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Claremont, Mill Owner Set to Attend Mediation on Taxes

Claremont — The owner of two mill district properties on Water Street and the city have agreed to mediation in an attempt to resolve a tax abatement case that has been appealed to the state Supreme Court.

A case manager at the court in Concord said a mediation agreement was filed Wednesday by the over, John Illick, stating that the parties involved have tentatively agreed to mediation.

Court rules require mediation in certain types of cases as a first step after an appeal is filed.

The court will now forward a formal mediation agreement, and once that is signed by both parties and the $200 fee paid, a date will be scheduled for both sides to sit down before a mediator for a confidential session. The parties will have 90 days to try to reach a settlement. Failing a settlement, the case would proceed.

Illick, owner of the vacant Peterson building at 29 Water St. and an investor and partner in the Wainshal building, home of the Common Man Inn and Red River Computer at 21 Water St., appealed the case to the Supreme Court last month.

In September, Sullivan County Superior Court Judge Brian Tucker ruled in the city’s favor on Illick’s tax abatement request for 2009. Illick, through his attorney Matt Cairns of Concord, argued that city grossly overassessed the two renovated mill buildings overlooking the Sugar River at $3.9 million and $12.5 million, respectively.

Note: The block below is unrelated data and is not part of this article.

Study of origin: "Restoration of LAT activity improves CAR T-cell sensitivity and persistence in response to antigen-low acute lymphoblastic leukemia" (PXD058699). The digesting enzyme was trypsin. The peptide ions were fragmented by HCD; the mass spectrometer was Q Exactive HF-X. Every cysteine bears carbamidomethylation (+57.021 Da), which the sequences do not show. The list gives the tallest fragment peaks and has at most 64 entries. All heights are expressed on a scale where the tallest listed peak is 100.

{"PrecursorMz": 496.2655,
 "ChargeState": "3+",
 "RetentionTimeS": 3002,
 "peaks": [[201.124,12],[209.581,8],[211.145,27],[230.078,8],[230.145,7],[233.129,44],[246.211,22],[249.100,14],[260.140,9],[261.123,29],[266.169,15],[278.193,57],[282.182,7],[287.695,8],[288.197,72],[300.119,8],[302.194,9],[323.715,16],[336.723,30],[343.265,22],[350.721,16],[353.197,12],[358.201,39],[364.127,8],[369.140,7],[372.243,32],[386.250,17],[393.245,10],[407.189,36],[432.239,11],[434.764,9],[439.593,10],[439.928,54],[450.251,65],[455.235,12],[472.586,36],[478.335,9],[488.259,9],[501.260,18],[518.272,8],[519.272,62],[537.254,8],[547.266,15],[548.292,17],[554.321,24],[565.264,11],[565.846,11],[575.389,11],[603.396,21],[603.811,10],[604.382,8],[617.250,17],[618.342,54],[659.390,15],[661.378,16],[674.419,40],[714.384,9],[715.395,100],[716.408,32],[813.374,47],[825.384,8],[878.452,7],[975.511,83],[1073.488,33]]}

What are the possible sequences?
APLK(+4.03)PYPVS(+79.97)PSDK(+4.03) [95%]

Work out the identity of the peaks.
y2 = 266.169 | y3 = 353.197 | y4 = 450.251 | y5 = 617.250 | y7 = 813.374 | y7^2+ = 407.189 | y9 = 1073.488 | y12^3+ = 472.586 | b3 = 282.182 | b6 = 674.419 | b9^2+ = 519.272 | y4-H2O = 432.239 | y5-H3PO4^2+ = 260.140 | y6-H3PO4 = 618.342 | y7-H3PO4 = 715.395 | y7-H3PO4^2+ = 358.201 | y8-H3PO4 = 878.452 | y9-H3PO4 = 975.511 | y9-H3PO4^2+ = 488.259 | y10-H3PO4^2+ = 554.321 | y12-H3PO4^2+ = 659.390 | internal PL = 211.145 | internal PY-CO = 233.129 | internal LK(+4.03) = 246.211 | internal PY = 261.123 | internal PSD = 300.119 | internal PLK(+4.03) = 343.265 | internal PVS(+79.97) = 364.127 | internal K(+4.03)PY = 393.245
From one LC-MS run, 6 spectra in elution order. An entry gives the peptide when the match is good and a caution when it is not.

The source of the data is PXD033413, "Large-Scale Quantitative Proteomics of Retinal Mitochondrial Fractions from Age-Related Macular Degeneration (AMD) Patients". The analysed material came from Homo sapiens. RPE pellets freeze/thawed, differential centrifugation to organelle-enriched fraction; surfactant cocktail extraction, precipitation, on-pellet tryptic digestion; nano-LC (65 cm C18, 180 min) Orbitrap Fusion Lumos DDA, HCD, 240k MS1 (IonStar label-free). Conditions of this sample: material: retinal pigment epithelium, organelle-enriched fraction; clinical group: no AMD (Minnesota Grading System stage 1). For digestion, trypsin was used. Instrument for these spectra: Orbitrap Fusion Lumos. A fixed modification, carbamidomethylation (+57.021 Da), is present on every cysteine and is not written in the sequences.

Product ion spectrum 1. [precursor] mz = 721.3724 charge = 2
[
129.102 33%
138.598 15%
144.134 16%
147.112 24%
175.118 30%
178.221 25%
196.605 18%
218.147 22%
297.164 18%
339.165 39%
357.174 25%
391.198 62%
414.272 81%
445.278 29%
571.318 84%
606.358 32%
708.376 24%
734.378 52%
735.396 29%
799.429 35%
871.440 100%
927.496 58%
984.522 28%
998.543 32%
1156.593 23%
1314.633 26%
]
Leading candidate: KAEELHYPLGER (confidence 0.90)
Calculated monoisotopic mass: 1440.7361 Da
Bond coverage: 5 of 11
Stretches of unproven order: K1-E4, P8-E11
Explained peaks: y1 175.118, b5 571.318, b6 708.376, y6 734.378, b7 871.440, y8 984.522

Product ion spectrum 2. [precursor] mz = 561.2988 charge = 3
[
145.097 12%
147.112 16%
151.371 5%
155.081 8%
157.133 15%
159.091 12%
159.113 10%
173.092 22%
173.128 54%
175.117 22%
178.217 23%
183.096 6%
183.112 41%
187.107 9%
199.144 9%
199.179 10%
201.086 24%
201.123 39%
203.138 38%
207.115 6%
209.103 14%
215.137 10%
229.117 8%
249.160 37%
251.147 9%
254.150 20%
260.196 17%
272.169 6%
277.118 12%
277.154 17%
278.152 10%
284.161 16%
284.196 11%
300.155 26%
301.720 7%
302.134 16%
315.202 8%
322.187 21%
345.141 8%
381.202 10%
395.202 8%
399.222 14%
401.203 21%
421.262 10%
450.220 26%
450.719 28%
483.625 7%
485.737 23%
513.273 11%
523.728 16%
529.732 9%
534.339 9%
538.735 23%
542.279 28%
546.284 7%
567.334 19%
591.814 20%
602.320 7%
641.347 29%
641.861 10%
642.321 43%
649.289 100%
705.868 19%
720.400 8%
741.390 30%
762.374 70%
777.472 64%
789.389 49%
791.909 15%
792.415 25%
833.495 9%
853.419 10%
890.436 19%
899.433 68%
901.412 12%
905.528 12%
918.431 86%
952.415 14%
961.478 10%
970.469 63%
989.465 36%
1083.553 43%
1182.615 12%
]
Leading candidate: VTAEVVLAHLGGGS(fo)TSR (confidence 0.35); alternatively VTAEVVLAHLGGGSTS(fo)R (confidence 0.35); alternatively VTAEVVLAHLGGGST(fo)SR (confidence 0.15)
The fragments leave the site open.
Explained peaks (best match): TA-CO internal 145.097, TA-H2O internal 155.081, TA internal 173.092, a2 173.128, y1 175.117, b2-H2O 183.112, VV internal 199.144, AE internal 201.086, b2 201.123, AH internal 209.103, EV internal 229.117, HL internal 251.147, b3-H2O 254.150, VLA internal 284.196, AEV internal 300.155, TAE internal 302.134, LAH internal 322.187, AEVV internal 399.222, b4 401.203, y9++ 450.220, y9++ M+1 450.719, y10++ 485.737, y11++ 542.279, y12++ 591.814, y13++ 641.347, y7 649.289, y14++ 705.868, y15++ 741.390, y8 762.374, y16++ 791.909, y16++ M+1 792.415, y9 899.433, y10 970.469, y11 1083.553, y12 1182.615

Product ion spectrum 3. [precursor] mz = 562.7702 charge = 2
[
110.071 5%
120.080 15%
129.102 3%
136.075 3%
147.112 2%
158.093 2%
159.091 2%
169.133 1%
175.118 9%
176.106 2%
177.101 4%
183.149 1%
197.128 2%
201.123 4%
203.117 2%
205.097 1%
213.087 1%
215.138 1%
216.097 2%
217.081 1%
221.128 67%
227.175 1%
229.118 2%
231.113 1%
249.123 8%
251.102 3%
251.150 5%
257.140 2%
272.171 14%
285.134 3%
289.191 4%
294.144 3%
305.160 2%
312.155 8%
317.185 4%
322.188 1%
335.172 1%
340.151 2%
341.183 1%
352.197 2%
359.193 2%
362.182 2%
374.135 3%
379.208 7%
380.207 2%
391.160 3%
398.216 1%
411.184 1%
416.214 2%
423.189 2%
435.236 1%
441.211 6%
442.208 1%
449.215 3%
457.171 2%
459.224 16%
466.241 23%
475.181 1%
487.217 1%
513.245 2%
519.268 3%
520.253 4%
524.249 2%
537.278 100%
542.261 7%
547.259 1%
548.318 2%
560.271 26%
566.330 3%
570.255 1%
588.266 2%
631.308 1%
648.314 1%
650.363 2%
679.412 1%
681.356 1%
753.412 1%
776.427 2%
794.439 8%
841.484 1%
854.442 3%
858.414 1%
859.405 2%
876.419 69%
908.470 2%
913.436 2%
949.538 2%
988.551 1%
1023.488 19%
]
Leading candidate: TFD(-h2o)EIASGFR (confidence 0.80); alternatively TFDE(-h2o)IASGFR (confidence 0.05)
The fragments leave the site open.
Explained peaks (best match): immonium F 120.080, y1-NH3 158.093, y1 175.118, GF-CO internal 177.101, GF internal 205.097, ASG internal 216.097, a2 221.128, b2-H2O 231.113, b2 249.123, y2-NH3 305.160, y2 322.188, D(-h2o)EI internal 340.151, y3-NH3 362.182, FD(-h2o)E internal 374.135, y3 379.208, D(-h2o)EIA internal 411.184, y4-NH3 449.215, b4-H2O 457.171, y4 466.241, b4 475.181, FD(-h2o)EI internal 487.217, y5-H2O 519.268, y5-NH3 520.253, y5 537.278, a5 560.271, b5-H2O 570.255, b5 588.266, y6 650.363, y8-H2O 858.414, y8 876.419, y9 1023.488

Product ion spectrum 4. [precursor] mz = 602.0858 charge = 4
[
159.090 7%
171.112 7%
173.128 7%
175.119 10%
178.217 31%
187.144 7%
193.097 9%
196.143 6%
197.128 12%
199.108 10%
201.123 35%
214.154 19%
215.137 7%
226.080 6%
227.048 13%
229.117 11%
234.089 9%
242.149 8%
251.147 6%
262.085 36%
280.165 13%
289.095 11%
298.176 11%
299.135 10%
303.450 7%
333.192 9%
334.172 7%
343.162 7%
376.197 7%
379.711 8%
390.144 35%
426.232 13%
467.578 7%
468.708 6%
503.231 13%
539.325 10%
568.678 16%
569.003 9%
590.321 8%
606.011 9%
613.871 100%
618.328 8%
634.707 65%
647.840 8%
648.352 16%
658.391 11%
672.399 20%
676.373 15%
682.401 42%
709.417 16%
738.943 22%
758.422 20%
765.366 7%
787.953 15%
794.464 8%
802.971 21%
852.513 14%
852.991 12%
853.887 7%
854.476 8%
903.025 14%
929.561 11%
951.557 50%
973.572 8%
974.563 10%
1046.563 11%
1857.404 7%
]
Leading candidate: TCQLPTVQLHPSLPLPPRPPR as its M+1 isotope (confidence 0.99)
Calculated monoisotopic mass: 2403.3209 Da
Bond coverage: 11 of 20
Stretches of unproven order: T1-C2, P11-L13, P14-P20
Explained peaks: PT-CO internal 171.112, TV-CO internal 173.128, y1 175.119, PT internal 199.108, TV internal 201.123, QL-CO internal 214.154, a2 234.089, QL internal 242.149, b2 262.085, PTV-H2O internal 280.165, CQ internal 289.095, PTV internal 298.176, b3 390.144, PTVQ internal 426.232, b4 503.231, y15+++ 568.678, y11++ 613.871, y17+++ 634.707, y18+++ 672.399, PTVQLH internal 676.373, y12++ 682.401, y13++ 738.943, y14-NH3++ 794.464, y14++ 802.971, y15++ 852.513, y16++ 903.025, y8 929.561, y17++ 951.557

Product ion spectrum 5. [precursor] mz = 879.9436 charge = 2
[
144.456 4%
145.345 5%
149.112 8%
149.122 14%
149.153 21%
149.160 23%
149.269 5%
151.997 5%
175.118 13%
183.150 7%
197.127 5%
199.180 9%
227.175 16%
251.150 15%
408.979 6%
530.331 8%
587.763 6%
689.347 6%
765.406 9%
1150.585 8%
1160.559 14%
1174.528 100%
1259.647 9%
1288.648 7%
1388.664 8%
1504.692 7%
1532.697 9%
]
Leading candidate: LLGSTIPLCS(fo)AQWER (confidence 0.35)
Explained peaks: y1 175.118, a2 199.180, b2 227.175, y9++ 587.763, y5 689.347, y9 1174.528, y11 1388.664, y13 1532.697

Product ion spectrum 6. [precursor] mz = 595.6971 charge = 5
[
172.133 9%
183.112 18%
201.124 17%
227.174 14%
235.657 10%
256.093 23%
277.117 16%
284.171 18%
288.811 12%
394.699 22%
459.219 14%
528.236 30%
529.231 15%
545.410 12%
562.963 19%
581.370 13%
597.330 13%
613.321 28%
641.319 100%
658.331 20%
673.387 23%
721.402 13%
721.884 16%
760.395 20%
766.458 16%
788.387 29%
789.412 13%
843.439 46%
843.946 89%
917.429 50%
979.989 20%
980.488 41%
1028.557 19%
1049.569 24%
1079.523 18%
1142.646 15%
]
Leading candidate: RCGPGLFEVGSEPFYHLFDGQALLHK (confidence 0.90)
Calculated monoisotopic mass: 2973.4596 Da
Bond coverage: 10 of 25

Though Tucker concurred with Illick’s expert witness that the renovated buildings have a fair market value of $550,000 for 29 Water St., and $3.9 million for 21 Water St., he ruled that the plaintiffs did not prove they were being taxed disproportionately compared to other properties in the city.

A motion to reconsider the decision was filed by Cairns and then denied by Tucker.

City Manager Guy Santagate said Wednesday the city will try mediation.

“If the Supreme Court recommends it, I’m going to follow their recommendation,” Santagate said, pointing out there were numerous attempts by both sides to resolve the case prior to the trial in 2012.

“Anytime you have a chance to talk, I think it is the wise thing to do,” Santagate said. “What the results will be, who knows, but I’m all for talking. Not to do it, to me, is being close-minded and we’re not going to do that.”

At stake in the case is about $300,000 the city would have to refund to Illick for 2009 alone and probably at least that much for the three subsequent years should the city lose.

Patrick O’Grady can be reached at ogrady56@yahoo.com.